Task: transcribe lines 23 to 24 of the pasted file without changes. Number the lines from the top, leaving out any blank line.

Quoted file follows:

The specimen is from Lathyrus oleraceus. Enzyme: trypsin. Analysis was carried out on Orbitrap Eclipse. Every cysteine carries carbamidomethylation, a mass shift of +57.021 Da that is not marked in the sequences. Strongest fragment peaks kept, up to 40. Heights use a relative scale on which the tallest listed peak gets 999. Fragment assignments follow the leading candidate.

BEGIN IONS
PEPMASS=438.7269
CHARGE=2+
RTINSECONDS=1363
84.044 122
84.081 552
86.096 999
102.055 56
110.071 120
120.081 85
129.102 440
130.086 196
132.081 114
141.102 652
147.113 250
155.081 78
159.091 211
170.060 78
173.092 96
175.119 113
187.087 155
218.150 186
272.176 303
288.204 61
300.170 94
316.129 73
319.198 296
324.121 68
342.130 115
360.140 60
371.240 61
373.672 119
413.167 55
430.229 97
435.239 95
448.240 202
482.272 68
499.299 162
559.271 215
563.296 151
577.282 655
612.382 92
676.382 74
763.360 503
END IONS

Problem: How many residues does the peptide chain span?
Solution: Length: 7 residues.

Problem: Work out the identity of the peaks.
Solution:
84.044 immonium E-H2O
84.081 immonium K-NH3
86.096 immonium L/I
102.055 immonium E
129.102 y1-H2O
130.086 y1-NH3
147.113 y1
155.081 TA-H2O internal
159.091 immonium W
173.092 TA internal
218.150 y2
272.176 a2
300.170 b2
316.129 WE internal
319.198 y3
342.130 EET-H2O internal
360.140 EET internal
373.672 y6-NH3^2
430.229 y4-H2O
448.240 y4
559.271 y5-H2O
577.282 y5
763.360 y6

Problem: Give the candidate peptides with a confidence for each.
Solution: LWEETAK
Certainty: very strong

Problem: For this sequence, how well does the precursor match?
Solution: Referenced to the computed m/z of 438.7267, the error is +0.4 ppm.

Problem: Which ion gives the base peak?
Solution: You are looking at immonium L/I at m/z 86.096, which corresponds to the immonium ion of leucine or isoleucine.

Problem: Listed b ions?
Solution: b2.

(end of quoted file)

218.150 186
272.176 303